Other defendants from the same period are either dead (by their own hand in the case of the DC Madam), desperately working to make a deal, divested of everything they own, and/or are currently sitting in a federal prison. No April Fool's there. Ted Stevens is just as guilty today as he was before April 1, 2009, but the last administration's prosecutors simply made so much of a mess of it that it's not worth pursuing, and there's every reason to do so to serve a greater good that has little to do with the former defendant.

Stevens's lawyer is mistaken that his client has been "cleared." He has not. Lockstep Republicans are echoing the same, and all of them are being intellectually dishonest. Nothing new there, move along. Letting Stevens go was an easy decision from every angle, there are bigger fish to fry and they're going to be entering the docket soon. Some of them will be prominent career Republicans, while others will be right-leaning criminal CEOs. The Obama administration's dismissal of the conviction will be their political firewall.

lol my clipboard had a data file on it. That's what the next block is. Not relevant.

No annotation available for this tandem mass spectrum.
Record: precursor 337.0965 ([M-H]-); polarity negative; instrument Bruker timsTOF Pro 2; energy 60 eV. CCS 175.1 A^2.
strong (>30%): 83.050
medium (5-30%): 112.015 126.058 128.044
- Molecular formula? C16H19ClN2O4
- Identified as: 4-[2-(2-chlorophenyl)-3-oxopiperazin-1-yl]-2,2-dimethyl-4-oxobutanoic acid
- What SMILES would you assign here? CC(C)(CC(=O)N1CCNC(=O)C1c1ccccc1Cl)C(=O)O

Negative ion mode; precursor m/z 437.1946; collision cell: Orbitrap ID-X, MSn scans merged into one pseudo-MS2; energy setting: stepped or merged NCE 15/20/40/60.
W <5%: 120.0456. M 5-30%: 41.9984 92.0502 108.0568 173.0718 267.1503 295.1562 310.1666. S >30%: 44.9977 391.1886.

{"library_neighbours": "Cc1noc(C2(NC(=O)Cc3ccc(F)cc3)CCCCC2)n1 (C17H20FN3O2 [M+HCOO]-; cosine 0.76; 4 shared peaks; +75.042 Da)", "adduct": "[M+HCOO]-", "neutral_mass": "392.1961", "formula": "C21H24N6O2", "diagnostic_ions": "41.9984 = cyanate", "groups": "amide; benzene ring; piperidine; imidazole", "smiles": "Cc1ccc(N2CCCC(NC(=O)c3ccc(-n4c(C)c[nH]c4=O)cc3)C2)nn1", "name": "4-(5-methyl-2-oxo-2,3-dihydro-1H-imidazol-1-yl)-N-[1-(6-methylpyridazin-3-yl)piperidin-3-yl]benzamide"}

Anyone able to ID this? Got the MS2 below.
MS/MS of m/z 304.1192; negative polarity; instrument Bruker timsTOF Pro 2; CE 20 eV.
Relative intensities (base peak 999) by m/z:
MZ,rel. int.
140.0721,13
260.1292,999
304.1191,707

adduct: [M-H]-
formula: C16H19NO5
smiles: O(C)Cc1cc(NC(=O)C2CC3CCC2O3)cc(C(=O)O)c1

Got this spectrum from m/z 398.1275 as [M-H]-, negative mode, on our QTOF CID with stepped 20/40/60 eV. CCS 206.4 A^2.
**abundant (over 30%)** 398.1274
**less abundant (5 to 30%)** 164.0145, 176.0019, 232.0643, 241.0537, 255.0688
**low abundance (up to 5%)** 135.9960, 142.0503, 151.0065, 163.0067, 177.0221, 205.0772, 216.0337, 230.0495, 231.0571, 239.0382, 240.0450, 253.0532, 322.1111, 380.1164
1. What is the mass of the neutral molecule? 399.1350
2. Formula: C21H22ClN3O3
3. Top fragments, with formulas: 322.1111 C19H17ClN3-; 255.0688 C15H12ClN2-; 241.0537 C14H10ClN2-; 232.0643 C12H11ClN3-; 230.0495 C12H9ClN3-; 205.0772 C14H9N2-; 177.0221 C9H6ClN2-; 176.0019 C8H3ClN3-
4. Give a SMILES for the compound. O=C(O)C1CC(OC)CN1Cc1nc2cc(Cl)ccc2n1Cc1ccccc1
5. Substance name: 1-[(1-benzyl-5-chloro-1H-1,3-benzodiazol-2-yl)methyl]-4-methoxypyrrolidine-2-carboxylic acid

Now, it's time for the OLC to look very seriously and assiduously into the prosectutions of Mississippi attorney Paul Minor and former Alabama Governor Don Siegelman for what were likely political ends by the Bush II administration and elements within the RNC. While they're at it, they might want to look into prosecutorial misconduct in the trial of the DC Madam. It's there, just ask Bill Bastone of the Smoking Gun some time, it'll get a rise out of him. Let the rule of law be served.

"Former Senator Ted Stevens Deserves Praise From Alaskans, American Enterprise Institute, 04.02.2009:,pubID.29651/pub_detail.asp

"Can Ted Stevens Sue the Government...And Win?," WSJ Law Blog, 04.02.2009:

"Begich is not going to resign," Daily News-Miner blog, 04.02.2009:


  1. the justice system is evidently more garbled than ever right now; they should simplify the law as much as possible for the sake of average people

  2. Yes and no. If you oversimplify it, then there are loopholes you could drive a truck through. You have to be very careful how one goes about reform, it's tricky. Modern life is complicated, I wish it weren't true, but it is. We need to begin accepting this fact.